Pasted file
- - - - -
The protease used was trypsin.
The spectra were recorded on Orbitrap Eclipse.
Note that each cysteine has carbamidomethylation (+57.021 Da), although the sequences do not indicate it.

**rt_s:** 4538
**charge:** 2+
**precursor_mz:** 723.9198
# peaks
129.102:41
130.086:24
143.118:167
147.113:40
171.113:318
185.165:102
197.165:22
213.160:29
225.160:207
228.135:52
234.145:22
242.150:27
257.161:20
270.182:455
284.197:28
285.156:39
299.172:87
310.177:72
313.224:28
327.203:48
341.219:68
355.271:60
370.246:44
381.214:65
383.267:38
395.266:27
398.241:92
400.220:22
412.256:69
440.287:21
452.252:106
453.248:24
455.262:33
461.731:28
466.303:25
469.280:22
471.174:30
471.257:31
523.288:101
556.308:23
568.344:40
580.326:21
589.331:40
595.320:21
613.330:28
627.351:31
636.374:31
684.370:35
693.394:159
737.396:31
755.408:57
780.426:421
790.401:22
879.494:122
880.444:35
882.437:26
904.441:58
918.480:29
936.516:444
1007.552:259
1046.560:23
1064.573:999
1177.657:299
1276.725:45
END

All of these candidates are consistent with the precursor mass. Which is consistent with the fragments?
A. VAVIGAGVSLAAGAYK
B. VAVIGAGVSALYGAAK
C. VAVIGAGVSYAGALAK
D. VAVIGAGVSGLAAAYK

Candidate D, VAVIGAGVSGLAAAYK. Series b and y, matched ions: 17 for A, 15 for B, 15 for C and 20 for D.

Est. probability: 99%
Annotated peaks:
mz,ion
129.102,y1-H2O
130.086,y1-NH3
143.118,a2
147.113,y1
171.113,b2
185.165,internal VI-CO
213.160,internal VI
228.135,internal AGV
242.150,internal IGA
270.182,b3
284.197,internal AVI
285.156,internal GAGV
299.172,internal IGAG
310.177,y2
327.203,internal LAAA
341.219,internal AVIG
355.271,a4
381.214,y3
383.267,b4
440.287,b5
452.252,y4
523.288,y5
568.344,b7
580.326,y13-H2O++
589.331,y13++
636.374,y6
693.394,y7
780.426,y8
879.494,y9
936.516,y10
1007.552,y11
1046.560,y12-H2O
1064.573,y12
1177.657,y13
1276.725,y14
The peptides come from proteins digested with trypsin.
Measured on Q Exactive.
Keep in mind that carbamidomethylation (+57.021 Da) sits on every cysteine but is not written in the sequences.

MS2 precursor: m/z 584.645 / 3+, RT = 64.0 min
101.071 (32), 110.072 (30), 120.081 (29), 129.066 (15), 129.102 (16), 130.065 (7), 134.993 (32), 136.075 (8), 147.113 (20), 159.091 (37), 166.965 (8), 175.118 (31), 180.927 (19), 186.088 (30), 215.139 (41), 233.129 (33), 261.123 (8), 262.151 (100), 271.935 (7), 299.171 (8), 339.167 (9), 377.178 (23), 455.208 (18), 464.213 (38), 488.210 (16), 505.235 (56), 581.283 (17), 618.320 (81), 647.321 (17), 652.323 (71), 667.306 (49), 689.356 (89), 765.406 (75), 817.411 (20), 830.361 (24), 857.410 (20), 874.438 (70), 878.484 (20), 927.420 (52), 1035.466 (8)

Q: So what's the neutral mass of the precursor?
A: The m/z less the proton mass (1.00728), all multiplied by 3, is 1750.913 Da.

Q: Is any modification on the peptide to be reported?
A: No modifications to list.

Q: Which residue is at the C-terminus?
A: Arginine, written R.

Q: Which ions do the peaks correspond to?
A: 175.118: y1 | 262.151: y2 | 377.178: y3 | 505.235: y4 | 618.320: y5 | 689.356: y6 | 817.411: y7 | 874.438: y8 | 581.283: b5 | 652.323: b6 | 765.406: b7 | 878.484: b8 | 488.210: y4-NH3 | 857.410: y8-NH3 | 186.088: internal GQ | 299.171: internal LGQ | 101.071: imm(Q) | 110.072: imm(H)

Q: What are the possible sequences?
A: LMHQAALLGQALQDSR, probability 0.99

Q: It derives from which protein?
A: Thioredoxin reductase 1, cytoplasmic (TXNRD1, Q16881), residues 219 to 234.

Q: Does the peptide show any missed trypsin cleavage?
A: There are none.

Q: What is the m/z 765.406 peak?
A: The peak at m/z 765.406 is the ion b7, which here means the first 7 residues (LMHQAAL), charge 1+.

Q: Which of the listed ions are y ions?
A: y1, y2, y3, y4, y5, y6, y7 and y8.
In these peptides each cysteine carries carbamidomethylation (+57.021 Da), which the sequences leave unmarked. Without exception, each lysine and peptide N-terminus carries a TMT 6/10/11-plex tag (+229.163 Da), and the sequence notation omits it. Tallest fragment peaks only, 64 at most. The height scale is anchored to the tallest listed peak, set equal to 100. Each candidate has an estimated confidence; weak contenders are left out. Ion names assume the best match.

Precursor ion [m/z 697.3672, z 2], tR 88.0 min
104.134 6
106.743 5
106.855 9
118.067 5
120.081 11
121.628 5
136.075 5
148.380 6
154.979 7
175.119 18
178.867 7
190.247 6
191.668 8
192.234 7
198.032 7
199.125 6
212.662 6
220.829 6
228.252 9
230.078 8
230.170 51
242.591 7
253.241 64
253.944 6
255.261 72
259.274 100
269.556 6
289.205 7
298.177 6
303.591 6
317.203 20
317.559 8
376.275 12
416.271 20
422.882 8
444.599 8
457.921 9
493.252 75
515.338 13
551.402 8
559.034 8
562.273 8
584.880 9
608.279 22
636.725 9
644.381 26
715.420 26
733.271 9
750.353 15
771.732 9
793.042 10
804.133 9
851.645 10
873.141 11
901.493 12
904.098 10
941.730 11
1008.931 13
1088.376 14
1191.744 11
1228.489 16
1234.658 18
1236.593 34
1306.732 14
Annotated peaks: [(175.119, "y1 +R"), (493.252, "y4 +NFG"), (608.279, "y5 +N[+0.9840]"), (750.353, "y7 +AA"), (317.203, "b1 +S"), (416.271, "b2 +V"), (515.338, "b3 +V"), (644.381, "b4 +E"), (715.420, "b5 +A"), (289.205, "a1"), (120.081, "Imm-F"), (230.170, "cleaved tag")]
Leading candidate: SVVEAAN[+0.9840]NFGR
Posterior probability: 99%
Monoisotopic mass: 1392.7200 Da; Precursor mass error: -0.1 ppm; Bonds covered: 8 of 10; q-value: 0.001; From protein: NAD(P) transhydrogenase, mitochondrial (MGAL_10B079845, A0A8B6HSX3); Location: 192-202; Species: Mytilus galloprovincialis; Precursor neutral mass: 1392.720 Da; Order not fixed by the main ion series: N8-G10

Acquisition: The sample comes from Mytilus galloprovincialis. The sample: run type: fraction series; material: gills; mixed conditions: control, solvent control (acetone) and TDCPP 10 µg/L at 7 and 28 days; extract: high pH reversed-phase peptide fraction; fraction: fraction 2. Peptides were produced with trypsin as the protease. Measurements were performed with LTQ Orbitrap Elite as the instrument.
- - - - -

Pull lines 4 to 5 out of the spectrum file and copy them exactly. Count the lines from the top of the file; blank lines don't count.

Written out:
**rt_s:** 4538
**charge:** 2+